In common law systems such as in the US and the UK, cases which have been decided by judges (precedents) play a critical role in determinations of current, undecided cases. One of the critical reasoning principles in case based reasoning is stare decisis, which is a principle of legal conservatism — current decisions should adhere to or abide by past decisions unless specifically overturned. It is critical then to be able to identify not only what precedents bear on the current case, but also whether those precedents still represent good law, that is, legal decisions which have not been overturned. The legal researcher must search through the case base identifying those good precedents.
Shepard’s Citations is a compilation of court opinions and the relationships among the cases. To examine a current case in light of precedents is called Shepardization. An online tutorial can be found at:
How to Shepardize
An article from the journal Artificial Intelligence bearing on aspects of automated shepardization is:
Information extraction from case law and retrieval of prior cases
In the 1990s, there was an coordinated effort by a spectrum of individuals and organisations such as Ralph Nader of the Consumer’s Union and Prof. Carole Hafner of Northeastern University to gain free access to legal information. This was called the Taxpayer Assets Project (TAP) (also referred to as the JURIS system or The Crown Jewels). An initial story is:
Taxpayer Assets Project
Two documents by Prof. Hafner on TAP:
Letter to Reno
Competition for Legal Information
And a summary of how the Clinton administration did not support the development of JURIS:
Decision not to support JURIS
Articles about recent efforts along the same lines can be found at News Media links.
On the news media page, I’ve added some links to newspaper stories about free access to legal information.
Held at the International Conference on AI and Law
June 8-12 2009, Barcelona, Spain
Workshop date: June 12, 2009
The aim of this workshop is to draw together researchers around the issues of the empirical analysis, formalisation, and implementation of legal argumentation in natural language. Such a system would be a decision-support tool which translates natural language arguments into and out of an argumentation framework or logic which supports reasoning and inference. As the interface is in natural language, the tool would be accessible to a wide range of end-users. The workshop builds on recent advances in natural language engineering and argumentation including: controlled languages, predictive editors, text mining and corpus analysis, natural language parsing, ontology construction, translation of natural language sentences into first order logic, logical inference, linguistic analysis of argumentation, and computational theories of argumentation. It draws on an interdisciplinary community in Computer Science, Linguistics, and the Law.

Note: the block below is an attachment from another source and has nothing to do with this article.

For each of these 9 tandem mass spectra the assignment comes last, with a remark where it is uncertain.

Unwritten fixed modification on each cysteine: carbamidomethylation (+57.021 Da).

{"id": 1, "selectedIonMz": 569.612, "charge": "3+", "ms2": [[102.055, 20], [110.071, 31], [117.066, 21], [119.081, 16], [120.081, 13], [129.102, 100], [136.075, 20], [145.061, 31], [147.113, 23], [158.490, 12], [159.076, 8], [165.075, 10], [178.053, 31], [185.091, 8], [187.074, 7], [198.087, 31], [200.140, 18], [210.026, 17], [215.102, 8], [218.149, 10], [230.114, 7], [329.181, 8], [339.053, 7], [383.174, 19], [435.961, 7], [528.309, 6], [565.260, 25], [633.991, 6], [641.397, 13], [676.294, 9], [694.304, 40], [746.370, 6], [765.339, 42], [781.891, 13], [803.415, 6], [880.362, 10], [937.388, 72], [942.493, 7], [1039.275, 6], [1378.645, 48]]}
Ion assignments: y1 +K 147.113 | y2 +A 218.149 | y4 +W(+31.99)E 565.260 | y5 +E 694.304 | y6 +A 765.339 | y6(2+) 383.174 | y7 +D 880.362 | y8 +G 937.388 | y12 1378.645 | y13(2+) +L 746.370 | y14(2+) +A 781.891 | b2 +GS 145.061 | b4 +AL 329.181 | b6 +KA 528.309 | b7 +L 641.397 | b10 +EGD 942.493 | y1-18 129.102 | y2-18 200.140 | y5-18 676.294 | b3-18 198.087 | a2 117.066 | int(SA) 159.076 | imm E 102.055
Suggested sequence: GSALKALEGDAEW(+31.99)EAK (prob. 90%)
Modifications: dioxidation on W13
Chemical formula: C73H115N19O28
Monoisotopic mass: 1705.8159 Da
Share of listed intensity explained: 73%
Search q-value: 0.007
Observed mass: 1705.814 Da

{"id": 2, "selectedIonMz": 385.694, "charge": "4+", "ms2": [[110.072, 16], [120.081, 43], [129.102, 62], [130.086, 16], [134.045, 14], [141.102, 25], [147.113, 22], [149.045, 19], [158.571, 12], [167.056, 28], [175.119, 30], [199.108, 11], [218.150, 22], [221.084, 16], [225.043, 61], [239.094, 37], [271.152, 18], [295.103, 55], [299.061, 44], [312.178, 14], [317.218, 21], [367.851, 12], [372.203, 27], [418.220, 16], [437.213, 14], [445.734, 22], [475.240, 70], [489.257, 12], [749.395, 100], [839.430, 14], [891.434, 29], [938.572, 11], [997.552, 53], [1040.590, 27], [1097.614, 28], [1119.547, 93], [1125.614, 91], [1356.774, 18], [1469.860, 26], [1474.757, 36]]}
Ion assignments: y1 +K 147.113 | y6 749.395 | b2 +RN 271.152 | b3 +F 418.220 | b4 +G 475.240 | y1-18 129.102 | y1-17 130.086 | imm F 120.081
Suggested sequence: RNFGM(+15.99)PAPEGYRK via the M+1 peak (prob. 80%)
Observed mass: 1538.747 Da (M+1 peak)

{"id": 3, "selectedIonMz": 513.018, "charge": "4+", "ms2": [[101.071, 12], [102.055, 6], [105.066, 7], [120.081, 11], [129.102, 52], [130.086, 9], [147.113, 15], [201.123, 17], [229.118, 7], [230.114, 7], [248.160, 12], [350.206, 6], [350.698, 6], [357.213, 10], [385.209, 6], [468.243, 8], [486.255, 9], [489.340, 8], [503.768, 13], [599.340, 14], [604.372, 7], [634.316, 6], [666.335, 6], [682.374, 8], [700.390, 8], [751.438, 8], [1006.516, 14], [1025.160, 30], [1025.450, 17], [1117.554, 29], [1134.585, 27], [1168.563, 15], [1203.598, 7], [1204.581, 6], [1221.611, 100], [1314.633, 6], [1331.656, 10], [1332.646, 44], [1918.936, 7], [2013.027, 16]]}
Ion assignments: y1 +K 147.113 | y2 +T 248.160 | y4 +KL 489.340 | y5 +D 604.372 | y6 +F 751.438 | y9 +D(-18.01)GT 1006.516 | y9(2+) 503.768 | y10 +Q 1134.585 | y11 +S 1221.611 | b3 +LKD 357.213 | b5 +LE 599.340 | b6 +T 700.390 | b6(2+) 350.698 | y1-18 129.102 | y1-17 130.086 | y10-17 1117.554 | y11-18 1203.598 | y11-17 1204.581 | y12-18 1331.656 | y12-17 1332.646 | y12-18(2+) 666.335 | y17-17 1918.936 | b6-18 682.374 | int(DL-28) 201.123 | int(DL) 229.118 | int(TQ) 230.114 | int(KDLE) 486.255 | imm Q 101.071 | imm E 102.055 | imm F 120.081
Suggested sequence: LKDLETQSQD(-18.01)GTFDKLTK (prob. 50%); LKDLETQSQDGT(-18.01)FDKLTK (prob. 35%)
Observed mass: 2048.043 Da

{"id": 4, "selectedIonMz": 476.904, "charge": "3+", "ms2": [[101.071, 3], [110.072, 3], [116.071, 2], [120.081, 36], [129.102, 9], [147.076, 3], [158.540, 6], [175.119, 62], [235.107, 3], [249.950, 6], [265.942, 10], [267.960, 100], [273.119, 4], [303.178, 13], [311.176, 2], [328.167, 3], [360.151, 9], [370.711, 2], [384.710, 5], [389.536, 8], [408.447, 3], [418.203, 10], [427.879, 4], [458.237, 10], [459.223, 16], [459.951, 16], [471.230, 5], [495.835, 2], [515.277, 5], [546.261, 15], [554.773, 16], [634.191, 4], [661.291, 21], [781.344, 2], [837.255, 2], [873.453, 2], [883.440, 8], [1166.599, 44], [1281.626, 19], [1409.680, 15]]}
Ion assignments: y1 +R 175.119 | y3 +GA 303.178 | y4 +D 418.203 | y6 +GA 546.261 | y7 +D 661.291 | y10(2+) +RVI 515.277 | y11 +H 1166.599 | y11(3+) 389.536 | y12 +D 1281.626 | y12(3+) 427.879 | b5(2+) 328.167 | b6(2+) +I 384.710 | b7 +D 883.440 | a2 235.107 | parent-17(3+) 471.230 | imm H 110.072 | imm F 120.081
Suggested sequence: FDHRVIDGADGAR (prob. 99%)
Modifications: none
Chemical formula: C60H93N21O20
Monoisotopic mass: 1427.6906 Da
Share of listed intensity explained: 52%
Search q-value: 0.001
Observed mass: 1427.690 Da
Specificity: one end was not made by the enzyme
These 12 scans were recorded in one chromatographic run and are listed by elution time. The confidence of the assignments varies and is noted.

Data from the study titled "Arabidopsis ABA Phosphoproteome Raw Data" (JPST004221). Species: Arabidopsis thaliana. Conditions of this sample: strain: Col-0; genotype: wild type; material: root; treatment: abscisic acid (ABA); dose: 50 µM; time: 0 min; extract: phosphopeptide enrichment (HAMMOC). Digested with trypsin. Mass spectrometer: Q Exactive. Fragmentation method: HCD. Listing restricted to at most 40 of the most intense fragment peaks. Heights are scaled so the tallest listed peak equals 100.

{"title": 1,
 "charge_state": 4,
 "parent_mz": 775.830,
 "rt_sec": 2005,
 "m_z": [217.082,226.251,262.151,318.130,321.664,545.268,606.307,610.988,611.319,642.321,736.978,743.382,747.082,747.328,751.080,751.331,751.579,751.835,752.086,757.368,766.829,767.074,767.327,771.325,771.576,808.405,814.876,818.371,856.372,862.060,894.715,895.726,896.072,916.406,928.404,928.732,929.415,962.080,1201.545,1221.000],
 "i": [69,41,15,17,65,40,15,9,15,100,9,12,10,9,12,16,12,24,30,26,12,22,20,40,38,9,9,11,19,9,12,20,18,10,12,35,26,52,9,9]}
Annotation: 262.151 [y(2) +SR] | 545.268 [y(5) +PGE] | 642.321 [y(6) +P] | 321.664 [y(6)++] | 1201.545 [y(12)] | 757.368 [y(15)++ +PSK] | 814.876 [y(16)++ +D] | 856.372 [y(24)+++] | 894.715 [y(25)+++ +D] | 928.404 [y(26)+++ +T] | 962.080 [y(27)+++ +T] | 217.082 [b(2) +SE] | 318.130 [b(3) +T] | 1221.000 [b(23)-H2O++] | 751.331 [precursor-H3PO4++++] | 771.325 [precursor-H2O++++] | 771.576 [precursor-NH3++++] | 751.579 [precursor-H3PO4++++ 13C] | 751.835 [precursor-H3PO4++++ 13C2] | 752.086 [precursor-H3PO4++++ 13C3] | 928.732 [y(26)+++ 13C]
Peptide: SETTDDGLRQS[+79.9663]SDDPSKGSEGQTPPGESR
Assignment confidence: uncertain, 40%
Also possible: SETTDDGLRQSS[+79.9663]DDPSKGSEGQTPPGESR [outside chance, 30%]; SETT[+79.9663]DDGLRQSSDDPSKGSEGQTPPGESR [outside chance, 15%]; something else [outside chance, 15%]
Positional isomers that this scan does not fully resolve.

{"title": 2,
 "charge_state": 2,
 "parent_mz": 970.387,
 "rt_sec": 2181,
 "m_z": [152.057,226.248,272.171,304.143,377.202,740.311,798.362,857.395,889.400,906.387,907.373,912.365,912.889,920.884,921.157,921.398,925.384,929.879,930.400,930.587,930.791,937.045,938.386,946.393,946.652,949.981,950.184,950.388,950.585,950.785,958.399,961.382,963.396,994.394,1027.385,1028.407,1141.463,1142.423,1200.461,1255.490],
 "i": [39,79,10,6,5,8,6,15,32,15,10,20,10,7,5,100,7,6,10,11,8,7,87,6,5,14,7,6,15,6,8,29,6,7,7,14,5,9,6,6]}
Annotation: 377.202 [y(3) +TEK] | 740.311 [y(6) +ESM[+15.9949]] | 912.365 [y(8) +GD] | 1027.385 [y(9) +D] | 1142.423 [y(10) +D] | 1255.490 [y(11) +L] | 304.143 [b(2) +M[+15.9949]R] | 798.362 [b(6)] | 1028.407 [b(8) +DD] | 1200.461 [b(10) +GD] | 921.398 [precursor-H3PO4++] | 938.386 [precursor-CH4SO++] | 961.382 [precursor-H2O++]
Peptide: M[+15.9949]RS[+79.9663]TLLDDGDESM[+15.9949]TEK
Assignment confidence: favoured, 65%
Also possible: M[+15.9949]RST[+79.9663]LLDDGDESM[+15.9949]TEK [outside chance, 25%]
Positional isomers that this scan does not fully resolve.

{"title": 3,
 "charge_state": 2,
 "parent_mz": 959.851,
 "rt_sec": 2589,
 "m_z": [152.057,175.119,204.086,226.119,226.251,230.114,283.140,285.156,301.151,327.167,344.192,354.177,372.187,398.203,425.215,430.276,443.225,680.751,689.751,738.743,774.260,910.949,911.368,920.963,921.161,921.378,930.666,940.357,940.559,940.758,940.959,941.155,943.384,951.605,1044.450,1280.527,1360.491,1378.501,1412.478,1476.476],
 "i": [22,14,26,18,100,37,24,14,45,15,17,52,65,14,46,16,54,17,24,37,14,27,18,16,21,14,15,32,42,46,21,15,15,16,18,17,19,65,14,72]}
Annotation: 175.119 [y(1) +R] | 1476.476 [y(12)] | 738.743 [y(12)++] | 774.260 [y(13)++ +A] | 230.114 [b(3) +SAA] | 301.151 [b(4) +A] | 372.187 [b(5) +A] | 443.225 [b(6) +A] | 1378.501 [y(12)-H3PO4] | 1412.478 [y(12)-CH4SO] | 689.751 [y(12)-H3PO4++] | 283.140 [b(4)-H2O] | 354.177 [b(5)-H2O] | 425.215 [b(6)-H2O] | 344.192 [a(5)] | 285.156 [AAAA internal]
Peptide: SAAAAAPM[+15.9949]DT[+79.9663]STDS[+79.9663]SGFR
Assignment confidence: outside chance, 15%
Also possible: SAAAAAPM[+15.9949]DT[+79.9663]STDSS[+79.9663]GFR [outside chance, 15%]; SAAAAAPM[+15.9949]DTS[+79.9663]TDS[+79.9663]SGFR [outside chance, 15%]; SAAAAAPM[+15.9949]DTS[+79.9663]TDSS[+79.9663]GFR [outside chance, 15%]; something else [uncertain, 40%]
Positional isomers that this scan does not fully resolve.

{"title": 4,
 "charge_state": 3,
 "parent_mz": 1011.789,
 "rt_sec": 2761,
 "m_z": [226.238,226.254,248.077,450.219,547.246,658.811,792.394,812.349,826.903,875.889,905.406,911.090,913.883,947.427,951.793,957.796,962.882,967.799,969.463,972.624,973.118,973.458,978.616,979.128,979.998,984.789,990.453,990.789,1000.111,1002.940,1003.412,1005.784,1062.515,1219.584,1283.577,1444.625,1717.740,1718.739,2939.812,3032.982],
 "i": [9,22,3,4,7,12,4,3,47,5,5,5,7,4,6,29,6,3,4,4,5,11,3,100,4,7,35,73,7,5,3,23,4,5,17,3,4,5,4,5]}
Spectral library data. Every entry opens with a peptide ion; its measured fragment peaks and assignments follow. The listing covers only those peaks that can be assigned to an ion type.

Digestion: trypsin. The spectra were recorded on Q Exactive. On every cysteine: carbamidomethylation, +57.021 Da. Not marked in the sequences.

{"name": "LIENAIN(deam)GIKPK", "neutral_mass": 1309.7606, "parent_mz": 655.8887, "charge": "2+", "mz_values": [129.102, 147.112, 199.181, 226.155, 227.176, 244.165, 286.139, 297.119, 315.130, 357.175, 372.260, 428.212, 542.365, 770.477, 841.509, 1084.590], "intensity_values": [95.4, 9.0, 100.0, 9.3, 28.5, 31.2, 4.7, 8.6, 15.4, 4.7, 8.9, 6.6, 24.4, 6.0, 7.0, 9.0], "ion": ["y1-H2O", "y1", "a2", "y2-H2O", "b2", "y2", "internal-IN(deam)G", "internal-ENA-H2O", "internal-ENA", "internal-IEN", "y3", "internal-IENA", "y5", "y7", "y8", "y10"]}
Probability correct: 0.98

While argumentation can be addressed in a broad range of areas, the workshop focusses particularly on the language, logic, and computation of legal argumentation such as that found between lawyers arguing a case before a court or found in legal briefs and decisions where justifications are given for and against a decision.
For further information and submission, see NaLELA 09
The World Legal Information Institute makes available on its website LawCite, which supports searches in a range of global legal databases with respect to:
- Neutral citation
- Article title
- Cases considered
- Leglisation and section considered
The results are presented in a table.
Particularly interesting are extraction of parties and cases/legislation considered.
What is not clear is just how this information is indexed in the cases, whether manually or by some automated text analysis.
In addition to LawCite, WorldLII has a variety of categories among which one can search, including subjects, lawyers, parliaments.
The interesting part for me about the nature of the searches as well as the categories is that they express an informal legal ontology.
Yesterday, I had an interesting and informative discussion with Joe Ury, Executive Director of the British and Irish Legal Information Institute:
BAILII primarily makes legal information available over the web. The search terms are with respect to:
- Case name
- Word list (conjunctive)
- Exact phrase (using ” “)